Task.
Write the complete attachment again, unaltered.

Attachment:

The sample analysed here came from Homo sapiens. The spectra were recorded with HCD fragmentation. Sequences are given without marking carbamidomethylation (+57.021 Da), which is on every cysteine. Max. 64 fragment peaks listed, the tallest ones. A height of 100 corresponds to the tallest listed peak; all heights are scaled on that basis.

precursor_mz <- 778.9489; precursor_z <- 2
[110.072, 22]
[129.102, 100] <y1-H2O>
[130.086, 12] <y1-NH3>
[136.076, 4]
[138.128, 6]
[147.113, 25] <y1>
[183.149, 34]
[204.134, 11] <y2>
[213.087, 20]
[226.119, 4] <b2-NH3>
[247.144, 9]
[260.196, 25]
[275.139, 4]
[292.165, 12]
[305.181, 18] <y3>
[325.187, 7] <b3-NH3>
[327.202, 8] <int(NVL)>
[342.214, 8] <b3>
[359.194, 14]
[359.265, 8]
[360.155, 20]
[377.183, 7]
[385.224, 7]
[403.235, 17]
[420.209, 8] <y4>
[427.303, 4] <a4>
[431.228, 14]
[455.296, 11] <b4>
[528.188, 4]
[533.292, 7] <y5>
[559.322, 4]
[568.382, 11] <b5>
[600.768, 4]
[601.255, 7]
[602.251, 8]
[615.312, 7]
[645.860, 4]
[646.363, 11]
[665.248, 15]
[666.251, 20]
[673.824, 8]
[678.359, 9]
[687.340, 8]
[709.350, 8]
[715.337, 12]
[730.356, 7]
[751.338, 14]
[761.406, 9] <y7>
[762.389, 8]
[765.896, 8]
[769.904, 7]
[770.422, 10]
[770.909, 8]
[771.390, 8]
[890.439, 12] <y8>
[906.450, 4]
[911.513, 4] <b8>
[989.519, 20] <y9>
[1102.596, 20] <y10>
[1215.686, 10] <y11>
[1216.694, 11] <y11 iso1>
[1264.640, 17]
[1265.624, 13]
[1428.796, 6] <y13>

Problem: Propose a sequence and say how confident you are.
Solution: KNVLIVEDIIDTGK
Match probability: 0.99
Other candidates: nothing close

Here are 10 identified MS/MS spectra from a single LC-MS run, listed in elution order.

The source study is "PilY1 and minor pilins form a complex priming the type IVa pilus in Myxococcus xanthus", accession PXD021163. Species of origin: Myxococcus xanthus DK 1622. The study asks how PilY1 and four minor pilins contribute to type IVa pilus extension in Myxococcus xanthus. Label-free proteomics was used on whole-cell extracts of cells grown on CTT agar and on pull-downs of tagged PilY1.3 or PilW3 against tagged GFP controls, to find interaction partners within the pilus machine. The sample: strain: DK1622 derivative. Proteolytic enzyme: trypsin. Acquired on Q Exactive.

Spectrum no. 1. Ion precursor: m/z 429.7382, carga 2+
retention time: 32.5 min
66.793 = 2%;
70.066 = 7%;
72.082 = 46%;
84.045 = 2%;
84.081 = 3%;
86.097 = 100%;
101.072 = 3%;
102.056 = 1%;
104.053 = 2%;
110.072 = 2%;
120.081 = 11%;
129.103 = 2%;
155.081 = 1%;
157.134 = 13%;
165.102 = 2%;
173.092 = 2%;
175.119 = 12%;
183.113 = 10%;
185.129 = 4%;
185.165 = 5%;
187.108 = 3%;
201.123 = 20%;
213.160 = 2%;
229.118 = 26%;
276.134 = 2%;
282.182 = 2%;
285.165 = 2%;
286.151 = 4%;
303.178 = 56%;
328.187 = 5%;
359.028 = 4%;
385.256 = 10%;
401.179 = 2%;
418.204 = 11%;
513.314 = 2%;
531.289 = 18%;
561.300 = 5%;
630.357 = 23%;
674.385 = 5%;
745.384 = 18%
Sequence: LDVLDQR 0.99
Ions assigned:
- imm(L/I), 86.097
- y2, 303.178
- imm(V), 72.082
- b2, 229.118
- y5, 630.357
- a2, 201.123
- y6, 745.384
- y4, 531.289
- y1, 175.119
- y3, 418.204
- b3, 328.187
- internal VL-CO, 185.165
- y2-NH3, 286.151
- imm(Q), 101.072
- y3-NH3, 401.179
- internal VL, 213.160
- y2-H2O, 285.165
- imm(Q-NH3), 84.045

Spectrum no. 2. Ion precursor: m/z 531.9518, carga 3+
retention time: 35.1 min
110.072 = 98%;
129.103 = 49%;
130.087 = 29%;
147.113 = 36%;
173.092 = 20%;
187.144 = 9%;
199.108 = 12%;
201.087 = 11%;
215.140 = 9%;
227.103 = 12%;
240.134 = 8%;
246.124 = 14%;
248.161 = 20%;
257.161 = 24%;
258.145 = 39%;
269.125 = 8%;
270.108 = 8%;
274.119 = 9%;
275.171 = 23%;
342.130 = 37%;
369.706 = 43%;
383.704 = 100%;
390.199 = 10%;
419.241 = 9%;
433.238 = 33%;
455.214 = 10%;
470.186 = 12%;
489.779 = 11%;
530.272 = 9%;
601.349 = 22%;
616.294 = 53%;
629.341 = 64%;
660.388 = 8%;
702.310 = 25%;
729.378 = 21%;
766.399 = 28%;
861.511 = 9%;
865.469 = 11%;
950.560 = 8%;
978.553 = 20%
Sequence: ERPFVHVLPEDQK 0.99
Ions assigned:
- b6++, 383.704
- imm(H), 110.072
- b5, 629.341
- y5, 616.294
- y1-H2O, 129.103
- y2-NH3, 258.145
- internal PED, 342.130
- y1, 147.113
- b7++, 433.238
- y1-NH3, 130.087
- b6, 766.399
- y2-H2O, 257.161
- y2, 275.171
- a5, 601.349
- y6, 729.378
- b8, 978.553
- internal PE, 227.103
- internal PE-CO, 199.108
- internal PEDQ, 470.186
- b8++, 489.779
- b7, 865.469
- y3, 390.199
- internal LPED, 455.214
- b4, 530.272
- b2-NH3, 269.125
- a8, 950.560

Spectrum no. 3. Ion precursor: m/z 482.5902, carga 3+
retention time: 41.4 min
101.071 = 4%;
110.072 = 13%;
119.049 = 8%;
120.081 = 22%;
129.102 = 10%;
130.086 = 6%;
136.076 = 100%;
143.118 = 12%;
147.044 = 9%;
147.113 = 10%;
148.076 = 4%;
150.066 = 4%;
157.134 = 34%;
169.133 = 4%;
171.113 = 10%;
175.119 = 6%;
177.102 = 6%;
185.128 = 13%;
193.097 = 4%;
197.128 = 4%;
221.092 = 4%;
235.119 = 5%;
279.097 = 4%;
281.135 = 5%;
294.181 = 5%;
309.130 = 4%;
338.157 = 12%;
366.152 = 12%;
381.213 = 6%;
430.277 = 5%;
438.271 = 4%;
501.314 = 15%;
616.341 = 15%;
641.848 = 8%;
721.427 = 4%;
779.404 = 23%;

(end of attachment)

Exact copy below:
The sample analysed here came from Homo sapiens. The spectra were recorded with HCD fragmentation. Sequences are given without marking carbamidomethylation (+57.021 Da), which is on every cysteine. Max. 64 fragment peaks listed, the tallest ones. A height of 100 corresponds to the tallest listed peak; all heights are scaled on that basis.

precursor_mz <- 778.9489; precursor_z <- 2
[110.072, 22]
[129.102, 100] <y1-H2O>
[130.086, 12] <y1-NH3>
[136.076, 4]
[138.128, 6]
[147.113, 25] <y1>
[183.149, 34]
[204.134, 11] <y2>
[213.087, 20]
[226.119, 4] <b2-NH3>
[247.144, 9]
[260.196, 25]
[275.139, 4]
[292.165, 12]
[305.181, 18] <y3>
[325.187, 7] <b3-NH3>
[327.202, 8] <int(NVL)>
[342.214, 8] <b3>
[359.194, 14]
[359.265, 8]
[360.155, 20]
[377.183, 7]
[385.224, 7]
[403.235, 17]
[420.209, 8] <y4>
[427.303, 4] <a4>
[431.228, 14]
[455.296, 11] <b4>
[528.188, 4]
[533.292, 7] <y5>
[559.322, 4]
[568.382, 11] <b5>
[600.768, 4]
[601.255, 7]
[602.251, 8]
[615.312, 7]
[645.860, 4]
[646.363, 11]
[665.248, 15]
[666.251, 20]
[673.824, 8]
[678.359, 9]
[687.340, 8]
[709.350, 8]
[715.337, 12]
[730.356, 7]
[751.338, 14]
[761.406, 9] <y7>
[762.389, 8]
[765.896, 8]
[769.904, 7]
[770.422, 10]
[770.909, 8]
[771.390, 8]
[890.439, 12] <y8>
[906.450, 4]
[911.513, 4] <b8>
[989.519, 20] <y9>
[1102.596, 20] <y10>
[1215.686, 10] <y11>
[1216.694, 11] <y11 iso1>
[1264.640, 17]
[1265.624, 13]
[1428.796, 6] <y13>

Problem: Propose a sequence and say how confident you are.
Solution: KNVLIVEDIIDTGK
Match probability: 0.99
Other candidates: nothing close

Here are 10 identified MS/MS spectra from a single LC-MS run, listed in elution order.

The source study is "PilY1 and minor pilins form a complex priming the type IVa pilus in Myxococcus xanthus", accession PXD021163. Species of origin: Myxococcus xanthus DK 1622. The study asks how PilY1 and four minor pilins contribute to type IVa pilus extension in Myxococcus xanthus. Label-free proteomics was used on whole-cell extracts of cells grown on CTT agar and on pull-downs of tagged PilY1.3 or PilW3 against tagged GFP controls, to find interaction partners within the pilus machine. The sample: strain: DK1622 derivative. Proteolytic enzyme: trypsin. Acquired on Q Exactive.

Spectrum no. 1. Ion precursor: m/z 429.7382, carga 2+
retention time: 32.5 min
66.793 = 2%;
70.066 = 7%;
72.082 = 46%;
84.045 = 2%;
84.081 = 3%;
86.097 = 100%;
101.072 = 3%;
102.056 = 1%;
104.053 = 2%;
110.072 = 2%;
120.081 = 11%;
129.103 = 2%;
155.081 = 1%;
157.134 = 13%;
165.102 = 2%;
173.092 = 2%;
175.119 = 12%;
183.113 = 10%;
185.129 = 4%;
185.165 = 5%;
187.108 = 3%;
201.123 = 20%;
213.160 = 2%;
229.118 = 26%;
276.134 = 2%;
282.182 = 2%;
285.165 = 2%;
286.151 = 4%;
303.178 = 56%;
328.187 = 5%;
359.028 = 4%;
385.256 = 10%;
401.179 = 2%;
418.204 = 11%;
513.314 = 2%;
531.289 = 18%;
561.300 = 5%;
630.357 = 23%;
674.385 = 5%;
745.384 = 18%
Sequence: LDVLDQR 0.99
Ions assigned:
- imm(L/I), 86.097
- y2, 303.178
- imm(V), 72.082
- b2, 229.118
- y5, 630.357
- a2, 201.123
- y6, 745.384
- y4, 531.289
- y1, 175.119
- y3, 418.204
- b3, 328.187
- internal VL-CO, 185.165
- y2-NH3, 286.151
- imm(Q), 101.072
- y3-NH3, 401.179
- internal VL, 213.160
- y2-H2O, 285.165
- imm(Q-NH3), 84.045

Spectrum no. 2. Ion precursor: m/z 531.9518, carga 3+
retention time: 35.1 min
110.072 = 98%;
129.103 = 49%;
130.087 = 29%;
147.113 = 36%;
173.092 = 20%;
187.144 = 9%;
199.108 = 12%;
201.087 = 11%;
215.140 = 9%;
227.103 = 12%;
240.134 = 8%;
246.124 = 14%;
248.161 = 20%;
257.161 = 24%;
258.145 = 39%;
269.125 = 8%;
270.108 = 8%;
274.119 = 9%;
275.171 = 23%;
342.130 = 37%;
369.706 = 43%;
383.704 = 100%;
390.199 = 10%;
419.241 = 9%;
433.238 = 33%;
455.214 = 10%;
470.186 = 12%;
489.779 = 11%;
530.272 = 9%;
601.349 = 22%;
616.294 = 53%;
629.341 = 64%;
660.388 = 8%;
702.310 = 25%;
729.378 = 21%;
766.399 = 28%;
861.511 = 9%;
865.469 = 11%;
950.560 = 8%;
978.553 = 20%
Sequence: ERPFVHVLPEDQK 0.99
Ions assigned:
- b6++, 383.704
- imm(H), 110.072
- b5, 629.341
- y5, 616.294
- y1-H2O, 129.103
- y2-NH3, 258.145
- internal PED, 342.130
- y1, 147.113
- b7++, 433.238
- y1-NH3, 130.087
- b6, 766.399
- y2-H2O, 257.161
- y2, 275.171
- a5, 601.349
- y6, 729.378
- b8, 978.553
- internal PE, 227.103
- internal PE-CO, 199.108
- internal PEDQ, 470.186
- b8++, 489.779
- b7, 865.469
- y3, 390.199
- internal LPED, 455.214
- b4, 530.272
- b2-NH3, 269.125
- a8, 950.560

Spectrum no. 3. Ion precursor: m/z 482.5902, carga 3+
retention time: 41.4 min
101.071 = 4%;
110.072 = 13%;
119.049 = 8%;
120.081 = 22%;
129.102 = 10%;
130.086 = 6%;
136.076 = 100%;
143.118 = 12%;
147.044 = 9%;
147.113 = 10%;
148.076 = 4%;
150.066 = 4%;
157.134 = 34%;
169.133 = 4%;
171.113 = 10%;
175.119 = 6%;
177.102 = 6%;
185.128 = 13%;
193.097 = 4%;
197.128 = 4%;
221.092 = 4%;
235.119 = 5%;
279.097 = 4%;
281.135 = 5%;
294.181 = 5%;
309.130 = 4%;
338.157 = 12%;
366.152 = 12%;
381.213 = 6%;
430.277 = 5%;
438.271 = 4%;
501.314 = 15%;
616.341 = 15%;
641.848 = 8%;
721.427 = 4%;
779.404 = 23%;